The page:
The Greek electoral system was codified for the first time by Presidential Decree in 2012; prior to that date it was made up of various pieces of legislation passed at different times. The current system is called "reinforced proportionality" in Greece (ενισχυμένη αναλογική), and is a form of semi-proportional representation with a 50-seat majority bonus for the party that wins a plurality of the vote. There is also an electoral threshold of 3% which all parties and individuals need to pass on a national level before being awarded any seats. These provisions are aimed at helping the largest party secure an absolute majority of parliamentary seats (151 out of 300), enhancing governmental stability. The majority bonus of 50 seats was abolished in 2016, but was still applied at the 2019 Greek legislative election because the new electoral law did not receive a supermajority in Parliament, and can thus not be enforced in the next election.
The next election will see the electoral system change to proportional representation, as the majority bonus will cease to be applied since it was abolished in 2016. The election after next will revert to semi-proportional representation with a sliding scale bonus after it was passed in parliament in 2020.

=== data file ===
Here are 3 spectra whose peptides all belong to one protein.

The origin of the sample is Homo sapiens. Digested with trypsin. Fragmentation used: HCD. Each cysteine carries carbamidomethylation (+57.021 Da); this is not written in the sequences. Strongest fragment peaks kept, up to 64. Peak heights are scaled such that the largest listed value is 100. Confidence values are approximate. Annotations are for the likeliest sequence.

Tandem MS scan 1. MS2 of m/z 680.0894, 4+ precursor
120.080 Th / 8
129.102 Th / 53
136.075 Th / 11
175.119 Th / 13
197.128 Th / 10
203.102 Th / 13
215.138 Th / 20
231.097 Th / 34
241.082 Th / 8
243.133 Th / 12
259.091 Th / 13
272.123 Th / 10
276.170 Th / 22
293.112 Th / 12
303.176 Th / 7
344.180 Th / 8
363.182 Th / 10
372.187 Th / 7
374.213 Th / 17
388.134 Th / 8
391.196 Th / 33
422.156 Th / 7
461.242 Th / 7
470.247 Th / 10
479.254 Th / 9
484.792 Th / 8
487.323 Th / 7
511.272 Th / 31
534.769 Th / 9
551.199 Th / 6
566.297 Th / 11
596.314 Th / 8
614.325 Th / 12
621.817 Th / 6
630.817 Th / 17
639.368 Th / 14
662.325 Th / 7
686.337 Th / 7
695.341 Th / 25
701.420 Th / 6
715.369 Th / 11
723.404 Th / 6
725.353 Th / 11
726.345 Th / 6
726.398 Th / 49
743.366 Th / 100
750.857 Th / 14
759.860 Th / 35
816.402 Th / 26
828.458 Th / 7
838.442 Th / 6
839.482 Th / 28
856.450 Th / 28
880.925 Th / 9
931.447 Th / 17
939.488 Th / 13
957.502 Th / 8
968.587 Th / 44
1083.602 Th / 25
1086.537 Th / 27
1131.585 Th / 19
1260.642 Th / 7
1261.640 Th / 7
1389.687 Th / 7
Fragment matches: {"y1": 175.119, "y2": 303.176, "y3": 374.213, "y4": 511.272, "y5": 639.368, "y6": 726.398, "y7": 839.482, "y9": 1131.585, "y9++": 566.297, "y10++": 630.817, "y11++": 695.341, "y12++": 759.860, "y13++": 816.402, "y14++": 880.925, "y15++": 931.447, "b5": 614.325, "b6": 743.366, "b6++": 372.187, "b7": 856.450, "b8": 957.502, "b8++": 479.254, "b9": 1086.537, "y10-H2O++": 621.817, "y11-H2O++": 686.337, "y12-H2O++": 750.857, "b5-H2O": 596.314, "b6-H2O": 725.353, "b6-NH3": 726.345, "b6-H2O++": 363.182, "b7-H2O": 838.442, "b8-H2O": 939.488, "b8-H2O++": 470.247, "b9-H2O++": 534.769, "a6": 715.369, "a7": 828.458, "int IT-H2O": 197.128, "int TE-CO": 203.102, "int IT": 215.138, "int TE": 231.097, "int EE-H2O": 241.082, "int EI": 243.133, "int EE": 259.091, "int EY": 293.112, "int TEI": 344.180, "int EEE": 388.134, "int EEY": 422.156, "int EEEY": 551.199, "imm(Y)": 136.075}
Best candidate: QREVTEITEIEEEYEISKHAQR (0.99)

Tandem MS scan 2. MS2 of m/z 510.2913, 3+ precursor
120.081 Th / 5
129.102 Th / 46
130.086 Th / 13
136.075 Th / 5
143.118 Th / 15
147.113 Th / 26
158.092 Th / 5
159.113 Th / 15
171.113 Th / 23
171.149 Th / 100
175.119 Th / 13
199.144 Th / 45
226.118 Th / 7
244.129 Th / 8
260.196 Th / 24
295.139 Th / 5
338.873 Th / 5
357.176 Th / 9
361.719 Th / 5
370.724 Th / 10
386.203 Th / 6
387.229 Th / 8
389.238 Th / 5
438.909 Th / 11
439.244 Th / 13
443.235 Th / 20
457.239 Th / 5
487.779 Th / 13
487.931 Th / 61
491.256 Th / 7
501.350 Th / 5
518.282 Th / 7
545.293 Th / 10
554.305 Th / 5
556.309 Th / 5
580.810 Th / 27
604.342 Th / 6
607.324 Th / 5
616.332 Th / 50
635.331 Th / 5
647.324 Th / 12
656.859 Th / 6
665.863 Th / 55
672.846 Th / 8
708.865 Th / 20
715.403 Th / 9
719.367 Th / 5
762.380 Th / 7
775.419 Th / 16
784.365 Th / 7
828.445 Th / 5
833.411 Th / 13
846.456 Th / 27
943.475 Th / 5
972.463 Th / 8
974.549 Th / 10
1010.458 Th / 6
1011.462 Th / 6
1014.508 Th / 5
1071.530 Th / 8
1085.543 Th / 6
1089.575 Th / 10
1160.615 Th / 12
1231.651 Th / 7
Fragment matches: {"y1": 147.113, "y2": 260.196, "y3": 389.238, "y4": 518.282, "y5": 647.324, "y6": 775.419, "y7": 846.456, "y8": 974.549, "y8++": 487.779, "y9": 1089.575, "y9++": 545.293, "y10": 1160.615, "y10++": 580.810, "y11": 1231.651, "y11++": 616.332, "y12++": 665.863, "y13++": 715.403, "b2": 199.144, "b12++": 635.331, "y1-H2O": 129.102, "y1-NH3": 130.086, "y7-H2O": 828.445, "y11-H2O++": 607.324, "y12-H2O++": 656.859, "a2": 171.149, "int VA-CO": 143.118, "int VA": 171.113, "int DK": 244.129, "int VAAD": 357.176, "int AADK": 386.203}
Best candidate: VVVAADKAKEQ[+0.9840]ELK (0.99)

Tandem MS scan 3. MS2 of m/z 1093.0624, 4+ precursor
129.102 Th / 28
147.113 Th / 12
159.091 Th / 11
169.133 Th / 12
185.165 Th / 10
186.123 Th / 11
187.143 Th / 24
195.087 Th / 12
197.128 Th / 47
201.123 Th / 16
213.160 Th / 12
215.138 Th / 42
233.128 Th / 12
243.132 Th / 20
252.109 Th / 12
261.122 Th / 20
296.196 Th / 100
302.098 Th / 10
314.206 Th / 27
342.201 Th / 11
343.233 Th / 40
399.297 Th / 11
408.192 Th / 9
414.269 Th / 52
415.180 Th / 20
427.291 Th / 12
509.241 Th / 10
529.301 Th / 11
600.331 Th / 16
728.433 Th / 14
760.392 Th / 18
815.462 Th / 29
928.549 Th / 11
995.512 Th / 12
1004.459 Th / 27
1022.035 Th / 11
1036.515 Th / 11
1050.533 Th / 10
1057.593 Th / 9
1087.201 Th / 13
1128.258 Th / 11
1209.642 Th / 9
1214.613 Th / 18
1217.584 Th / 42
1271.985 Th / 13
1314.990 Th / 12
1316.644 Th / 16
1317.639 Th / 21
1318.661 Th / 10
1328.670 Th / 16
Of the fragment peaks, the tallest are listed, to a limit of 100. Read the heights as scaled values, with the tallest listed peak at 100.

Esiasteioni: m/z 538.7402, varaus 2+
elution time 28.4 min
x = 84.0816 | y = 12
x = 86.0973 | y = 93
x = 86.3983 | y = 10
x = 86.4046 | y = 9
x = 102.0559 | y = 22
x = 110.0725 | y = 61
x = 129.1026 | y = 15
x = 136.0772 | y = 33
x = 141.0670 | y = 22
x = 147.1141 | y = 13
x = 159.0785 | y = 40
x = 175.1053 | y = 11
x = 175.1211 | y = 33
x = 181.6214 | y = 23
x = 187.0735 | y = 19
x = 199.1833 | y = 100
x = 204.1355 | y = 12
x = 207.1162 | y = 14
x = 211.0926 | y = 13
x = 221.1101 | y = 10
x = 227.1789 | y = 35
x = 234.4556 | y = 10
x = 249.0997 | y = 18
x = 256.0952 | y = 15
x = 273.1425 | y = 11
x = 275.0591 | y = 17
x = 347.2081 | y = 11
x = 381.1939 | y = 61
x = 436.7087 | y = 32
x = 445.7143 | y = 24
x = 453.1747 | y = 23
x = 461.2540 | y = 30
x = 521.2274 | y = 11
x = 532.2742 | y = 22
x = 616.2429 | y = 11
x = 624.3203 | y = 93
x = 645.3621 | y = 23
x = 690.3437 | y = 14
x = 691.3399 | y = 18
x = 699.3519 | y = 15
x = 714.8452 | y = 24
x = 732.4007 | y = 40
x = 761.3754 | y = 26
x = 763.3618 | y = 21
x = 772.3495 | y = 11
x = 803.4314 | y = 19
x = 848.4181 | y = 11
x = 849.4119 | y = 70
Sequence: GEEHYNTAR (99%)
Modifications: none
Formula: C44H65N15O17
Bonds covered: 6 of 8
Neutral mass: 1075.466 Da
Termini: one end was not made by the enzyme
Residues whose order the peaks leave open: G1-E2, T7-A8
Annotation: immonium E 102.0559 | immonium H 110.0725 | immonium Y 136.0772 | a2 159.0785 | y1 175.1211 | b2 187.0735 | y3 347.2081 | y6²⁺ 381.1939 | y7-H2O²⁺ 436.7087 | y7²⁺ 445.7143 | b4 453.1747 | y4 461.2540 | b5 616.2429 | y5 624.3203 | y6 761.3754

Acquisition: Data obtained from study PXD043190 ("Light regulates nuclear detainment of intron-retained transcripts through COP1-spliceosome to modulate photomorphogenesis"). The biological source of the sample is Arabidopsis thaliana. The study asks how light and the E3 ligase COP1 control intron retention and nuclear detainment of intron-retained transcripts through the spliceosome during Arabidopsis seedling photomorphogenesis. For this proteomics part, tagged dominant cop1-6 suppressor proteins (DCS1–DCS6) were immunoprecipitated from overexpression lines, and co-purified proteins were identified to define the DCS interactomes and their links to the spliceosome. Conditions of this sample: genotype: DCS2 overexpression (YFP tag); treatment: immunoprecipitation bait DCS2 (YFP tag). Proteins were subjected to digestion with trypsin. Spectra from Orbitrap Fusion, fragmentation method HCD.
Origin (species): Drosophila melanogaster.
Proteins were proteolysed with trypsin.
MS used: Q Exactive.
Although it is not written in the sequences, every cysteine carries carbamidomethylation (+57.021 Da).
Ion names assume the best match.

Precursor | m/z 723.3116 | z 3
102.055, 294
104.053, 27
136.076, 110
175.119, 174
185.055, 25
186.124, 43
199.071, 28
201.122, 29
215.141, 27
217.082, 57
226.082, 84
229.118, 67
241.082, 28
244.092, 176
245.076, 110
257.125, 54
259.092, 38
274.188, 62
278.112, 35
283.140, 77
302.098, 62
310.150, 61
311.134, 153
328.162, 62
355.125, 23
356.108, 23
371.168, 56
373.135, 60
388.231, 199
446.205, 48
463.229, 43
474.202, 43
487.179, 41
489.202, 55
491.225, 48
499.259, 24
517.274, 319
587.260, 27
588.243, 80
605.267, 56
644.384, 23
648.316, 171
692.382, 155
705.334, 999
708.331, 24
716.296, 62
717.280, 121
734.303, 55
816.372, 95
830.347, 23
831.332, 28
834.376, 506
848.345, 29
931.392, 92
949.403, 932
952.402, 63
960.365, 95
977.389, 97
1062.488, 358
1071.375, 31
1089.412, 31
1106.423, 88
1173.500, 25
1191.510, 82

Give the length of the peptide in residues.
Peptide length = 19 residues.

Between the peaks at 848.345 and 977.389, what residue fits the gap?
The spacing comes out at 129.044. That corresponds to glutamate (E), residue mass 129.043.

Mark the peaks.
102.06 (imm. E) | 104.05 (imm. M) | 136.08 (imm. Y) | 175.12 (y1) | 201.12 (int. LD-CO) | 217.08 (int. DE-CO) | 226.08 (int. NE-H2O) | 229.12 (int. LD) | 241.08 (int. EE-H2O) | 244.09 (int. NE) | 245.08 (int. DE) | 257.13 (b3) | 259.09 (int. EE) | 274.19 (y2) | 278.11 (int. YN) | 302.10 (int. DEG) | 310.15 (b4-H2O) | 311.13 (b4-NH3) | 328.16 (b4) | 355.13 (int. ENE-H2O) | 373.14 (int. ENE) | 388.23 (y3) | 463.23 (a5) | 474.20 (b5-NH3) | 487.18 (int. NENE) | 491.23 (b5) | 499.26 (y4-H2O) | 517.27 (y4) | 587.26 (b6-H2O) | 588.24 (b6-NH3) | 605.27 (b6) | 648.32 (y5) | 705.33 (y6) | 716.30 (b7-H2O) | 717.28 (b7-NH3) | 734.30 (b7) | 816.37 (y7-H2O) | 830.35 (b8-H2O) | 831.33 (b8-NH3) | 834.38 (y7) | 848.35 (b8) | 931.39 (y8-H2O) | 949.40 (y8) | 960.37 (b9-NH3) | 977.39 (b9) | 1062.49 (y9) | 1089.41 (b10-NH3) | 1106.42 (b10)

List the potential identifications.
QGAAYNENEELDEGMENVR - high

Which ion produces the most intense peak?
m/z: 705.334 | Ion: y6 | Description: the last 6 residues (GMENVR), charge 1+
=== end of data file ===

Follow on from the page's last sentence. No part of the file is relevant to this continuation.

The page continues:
The 50-seat majority bonus system was used for the first time in the May 2012 election; it reserves 50 parliamentary seats for the party emerges as the largest by total votes cast on a national level. The remaining 250 seats are divided proportionally in parliamentary constituencies according to each party's total valid vote percentage; this is slightly higher than the raw percentage reported, as there is always a small number of invalidated or "blank" votes (usually less than 1%), as well as the percentage of smaller parties that fail to surpass the 3% threshold, all of which are disregarded for the purpose of seat allotment. The previous law (used in the 2009 legislative elections) was less favorable for the plurality party, as only 40 additional seats were reserved for them.
Articles 99 and 100 of the codified electoral law lay out the way in which parties are allocated seats in accordance with the percentage of votes they received in a legislative election. The introduction of the majority bonus makes seat allocation especially complex, but the steps followed for the allocation of seats are as follows: